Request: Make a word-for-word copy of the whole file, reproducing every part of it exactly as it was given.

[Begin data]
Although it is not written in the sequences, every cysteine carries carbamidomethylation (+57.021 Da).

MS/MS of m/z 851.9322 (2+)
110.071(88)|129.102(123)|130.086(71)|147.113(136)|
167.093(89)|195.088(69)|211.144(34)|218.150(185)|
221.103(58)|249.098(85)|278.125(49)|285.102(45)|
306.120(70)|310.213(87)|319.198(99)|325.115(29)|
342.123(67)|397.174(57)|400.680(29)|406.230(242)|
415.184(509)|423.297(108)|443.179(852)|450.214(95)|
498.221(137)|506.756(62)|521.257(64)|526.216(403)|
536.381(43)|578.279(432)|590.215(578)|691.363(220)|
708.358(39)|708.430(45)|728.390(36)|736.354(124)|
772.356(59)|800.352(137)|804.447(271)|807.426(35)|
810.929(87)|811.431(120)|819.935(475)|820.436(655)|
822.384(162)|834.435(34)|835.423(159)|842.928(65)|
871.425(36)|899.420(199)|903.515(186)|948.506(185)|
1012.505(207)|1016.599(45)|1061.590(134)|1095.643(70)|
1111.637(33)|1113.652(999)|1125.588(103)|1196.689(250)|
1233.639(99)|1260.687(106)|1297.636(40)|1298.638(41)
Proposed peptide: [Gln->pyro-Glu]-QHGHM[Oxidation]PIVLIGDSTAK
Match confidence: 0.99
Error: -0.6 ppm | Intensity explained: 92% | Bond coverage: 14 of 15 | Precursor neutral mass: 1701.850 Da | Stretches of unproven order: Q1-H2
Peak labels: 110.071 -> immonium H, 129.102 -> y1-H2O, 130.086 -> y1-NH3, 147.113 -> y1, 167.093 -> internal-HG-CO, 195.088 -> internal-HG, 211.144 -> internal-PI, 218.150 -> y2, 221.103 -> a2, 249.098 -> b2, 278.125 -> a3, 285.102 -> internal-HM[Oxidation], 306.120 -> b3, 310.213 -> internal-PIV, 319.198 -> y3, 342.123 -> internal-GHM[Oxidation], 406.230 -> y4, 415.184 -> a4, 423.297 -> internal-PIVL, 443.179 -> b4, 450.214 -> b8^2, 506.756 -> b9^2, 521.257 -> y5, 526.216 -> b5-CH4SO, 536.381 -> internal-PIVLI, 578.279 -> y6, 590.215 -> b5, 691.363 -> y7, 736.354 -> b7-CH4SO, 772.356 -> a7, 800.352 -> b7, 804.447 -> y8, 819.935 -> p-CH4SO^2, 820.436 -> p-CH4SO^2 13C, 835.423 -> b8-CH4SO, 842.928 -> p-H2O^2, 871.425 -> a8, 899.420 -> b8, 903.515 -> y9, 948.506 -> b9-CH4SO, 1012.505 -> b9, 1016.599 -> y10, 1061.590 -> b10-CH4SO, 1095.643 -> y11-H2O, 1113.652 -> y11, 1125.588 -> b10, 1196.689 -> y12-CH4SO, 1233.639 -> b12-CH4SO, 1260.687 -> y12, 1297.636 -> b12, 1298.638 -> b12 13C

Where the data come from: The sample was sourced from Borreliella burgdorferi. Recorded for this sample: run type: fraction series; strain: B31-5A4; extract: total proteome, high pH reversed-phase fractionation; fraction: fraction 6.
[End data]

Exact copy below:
Although it is not written in the sequences, every cysteine carries carbamidomethylation (+57.021 Da).

MS/MS of m/z 851.9322 (2+)
110.071(88)|129.102(123)|130.086(71)|147.113(136)|
167.093(89)|195.088(69)|211.144(34)|218.150(185)|
221.103(58)|249.098(85)|278.125(49)|285.102(45)|
306.120(70)|310.213(87)|319.198(99)|325.115(29)|
342.123(67)|397.174(57)|400.680(29)|406.230(242)|
415.184(509)|423.297(108)|443.179(852)|450.214(95)|
498.221(137)|506.756(62)|521.257(64)|526.216(403)|
536.381(43)|578.279(432)|590.215(578)|691.363(220)|
708.358(39)|708.430(45)|728.390(36)|736.354(124)|
772.356(59)|800.352(137)|804.447(271)|807.426(35)|
810.929(87)|811.431(120)|819.935(475)|820.436(655)|
822.384(162)|834.435(34)|835.423(159)|842.928(65)|
871.425(36)|899.420(199)|903.515(186)|948.506(185)|
1012.505(207)|1016.599(45)|1061.590(134)|1095.643(70)|
1111.637(33)|1113.652(999)|1125.588(103)|1196.689(250)|
1233.639(99)|1260.687(106)|1297.636(40)|1298.638(41)
Proposed peptide: [Gln->pyro-Glu]-QHGHM[Oxidation]PIVLIGDSTAK
Match confidence: 0.99
Error: -0.6 ppm | Intensity explained: 92% | Bond coverage: 14 of 15 | Precursor neutral mass: 1701.850 Da | Stretches of unproven order: Q1-H2
Peak labels: 110.071 -> immonium H, 129.102 -> y1-H2O, 130.086 -> y1-NH3, 147.113 -> y1, 167.093 -> internal-HG-CO, 195.088 -> internal-HG, 211.144 -> internal-PI, 218.150 -> y2, 221.103 -> a2, 249.098 -> b2, 278.125 -> a3, 285.102 -> internal-HM[Oxidation], 306.120 -> b3, 310.213 -> internal-PIV, 319.198 -> y3, 342.123 -> internal-GHM[Oxidation], 406.230 -> y4, 415.184 -> a4, 423.297 -> internal-PIVL, 443.179 -> b4, 450.214 -> b8^2, 506.756 -> b9^2, 521.257 -> y5, 526.216 -> b5-CH4SO, 536.381 -> internal-PIVLI, 578.279 -> y6, 590.215 -> b5, 691.363 -> y7, 736.354 -> b7-CH4SO, 772.356 -> a7, 800.352 -> b7, 804.447 -> y8, 819.935 -> p-CH4SO^2, 820.436 -> p-CH4SO^2 13C, 835.423 -> b8-CH4SO, 842.928 -> p-H2O^2, 871.425 -> a8, 899.420 -> b8, 903.515 -> y9, 948.506 -> b9-CH4SO, 1012.505 -> b9, 1016.599 -> y10, 1061.590 -> b10-CH4SO, 1095.643 -> y11-H2O, 1113.652 -> y11, 1125.588 -> b10, 1196.689 -> y12-CH4SO, 1233.639 -> b12-CH4SO, 1260.687 -> y12, 1297.636 -> b12, 1298.638 -> b12 13C

Where the data come from: The sample was sourced from Borreliella burgdorferi. Recorded for this sample: run type: fraction series; strain: B31-5A4; extract: total proteome, high pH reversed-phase fractionation; fraction: fraction 6.